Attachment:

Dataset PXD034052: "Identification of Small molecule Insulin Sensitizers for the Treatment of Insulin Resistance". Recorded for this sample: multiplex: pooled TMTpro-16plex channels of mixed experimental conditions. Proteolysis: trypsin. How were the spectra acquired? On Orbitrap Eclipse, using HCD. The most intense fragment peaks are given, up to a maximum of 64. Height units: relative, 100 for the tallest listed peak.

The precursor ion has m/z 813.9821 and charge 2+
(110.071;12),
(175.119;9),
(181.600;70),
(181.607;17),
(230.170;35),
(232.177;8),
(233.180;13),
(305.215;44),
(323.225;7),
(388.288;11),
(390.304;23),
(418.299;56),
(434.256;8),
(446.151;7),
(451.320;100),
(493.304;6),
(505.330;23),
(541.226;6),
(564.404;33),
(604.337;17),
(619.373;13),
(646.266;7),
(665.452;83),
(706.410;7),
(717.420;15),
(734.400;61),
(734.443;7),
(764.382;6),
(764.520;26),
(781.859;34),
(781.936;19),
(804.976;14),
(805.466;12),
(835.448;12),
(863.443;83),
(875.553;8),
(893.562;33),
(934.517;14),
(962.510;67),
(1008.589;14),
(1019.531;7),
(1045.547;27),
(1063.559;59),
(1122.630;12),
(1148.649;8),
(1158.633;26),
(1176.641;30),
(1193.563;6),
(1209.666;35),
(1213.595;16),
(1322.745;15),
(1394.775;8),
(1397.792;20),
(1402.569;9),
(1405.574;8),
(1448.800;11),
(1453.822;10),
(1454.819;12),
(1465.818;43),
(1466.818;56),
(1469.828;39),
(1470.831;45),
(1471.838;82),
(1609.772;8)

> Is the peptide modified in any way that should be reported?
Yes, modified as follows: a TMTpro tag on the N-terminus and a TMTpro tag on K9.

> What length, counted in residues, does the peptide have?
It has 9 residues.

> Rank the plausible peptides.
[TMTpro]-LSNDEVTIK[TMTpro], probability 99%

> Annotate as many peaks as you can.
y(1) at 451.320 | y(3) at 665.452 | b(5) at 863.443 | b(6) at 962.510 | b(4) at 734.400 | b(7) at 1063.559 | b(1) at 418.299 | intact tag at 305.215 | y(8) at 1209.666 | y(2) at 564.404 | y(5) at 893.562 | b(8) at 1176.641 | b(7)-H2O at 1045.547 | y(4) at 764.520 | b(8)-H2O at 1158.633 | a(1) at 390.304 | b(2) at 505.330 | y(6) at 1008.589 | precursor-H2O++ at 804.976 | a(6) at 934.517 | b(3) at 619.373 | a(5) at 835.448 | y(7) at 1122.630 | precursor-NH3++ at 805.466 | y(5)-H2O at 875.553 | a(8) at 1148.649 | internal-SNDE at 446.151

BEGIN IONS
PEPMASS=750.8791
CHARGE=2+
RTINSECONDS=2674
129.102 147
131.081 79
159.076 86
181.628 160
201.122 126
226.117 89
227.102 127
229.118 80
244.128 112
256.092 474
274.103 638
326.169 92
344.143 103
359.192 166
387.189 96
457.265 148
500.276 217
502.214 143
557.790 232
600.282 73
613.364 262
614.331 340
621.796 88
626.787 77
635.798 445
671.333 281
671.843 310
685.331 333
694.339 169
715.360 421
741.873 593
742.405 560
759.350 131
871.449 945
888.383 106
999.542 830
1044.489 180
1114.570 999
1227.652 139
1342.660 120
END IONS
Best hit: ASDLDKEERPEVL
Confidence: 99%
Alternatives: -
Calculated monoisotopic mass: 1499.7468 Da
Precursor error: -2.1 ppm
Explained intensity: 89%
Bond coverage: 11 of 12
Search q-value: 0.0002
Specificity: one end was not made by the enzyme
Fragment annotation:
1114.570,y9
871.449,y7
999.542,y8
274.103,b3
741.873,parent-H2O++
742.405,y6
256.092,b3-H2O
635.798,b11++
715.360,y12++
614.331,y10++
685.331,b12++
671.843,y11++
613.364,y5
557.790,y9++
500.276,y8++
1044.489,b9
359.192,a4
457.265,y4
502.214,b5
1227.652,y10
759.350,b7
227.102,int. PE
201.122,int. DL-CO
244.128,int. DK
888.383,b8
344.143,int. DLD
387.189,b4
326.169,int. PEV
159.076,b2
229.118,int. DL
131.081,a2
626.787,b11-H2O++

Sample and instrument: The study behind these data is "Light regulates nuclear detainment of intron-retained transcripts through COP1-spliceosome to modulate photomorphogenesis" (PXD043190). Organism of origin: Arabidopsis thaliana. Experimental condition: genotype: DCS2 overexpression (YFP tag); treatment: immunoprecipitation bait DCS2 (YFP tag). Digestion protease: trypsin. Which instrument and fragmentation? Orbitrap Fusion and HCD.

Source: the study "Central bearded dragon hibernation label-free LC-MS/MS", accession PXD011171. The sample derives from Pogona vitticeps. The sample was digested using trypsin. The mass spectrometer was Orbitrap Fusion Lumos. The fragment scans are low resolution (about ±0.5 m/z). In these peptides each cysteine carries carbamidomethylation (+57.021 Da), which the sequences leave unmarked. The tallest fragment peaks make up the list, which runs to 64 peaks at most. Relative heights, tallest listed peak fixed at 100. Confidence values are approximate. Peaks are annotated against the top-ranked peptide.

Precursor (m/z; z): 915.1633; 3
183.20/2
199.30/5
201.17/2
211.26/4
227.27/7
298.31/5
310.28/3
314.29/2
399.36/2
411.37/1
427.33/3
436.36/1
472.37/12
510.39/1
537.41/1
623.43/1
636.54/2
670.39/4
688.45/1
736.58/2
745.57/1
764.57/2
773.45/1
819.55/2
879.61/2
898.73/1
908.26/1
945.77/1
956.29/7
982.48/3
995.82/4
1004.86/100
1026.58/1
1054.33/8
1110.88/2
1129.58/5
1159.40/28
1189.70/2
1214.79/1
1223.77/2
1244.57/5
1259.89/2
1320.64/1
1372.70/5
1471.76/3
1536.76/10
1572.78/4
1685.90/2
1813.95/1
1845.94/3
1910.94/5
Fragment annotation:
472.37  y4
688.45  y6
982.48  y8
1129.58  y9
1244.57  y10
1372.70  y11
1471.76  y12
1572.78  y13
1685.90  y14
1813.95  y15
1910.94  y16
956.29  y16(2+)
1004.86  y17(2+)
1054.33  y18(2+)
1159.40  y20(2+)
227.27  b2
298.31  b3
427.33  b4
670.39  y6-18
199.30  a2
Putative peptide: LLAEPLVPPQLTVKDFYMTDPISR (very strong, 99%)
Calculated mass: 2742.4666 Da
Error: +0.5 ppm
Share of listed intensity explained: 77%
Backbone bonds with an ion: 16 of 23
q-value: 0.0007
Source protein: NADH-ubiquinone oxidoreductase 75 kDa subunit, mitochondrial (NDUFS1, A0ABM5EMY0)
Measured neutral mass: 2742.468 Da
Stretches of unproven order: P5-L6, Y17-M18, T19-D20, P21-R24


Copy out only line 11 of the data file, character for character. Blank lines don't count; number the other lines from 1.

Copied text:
(323.225;7),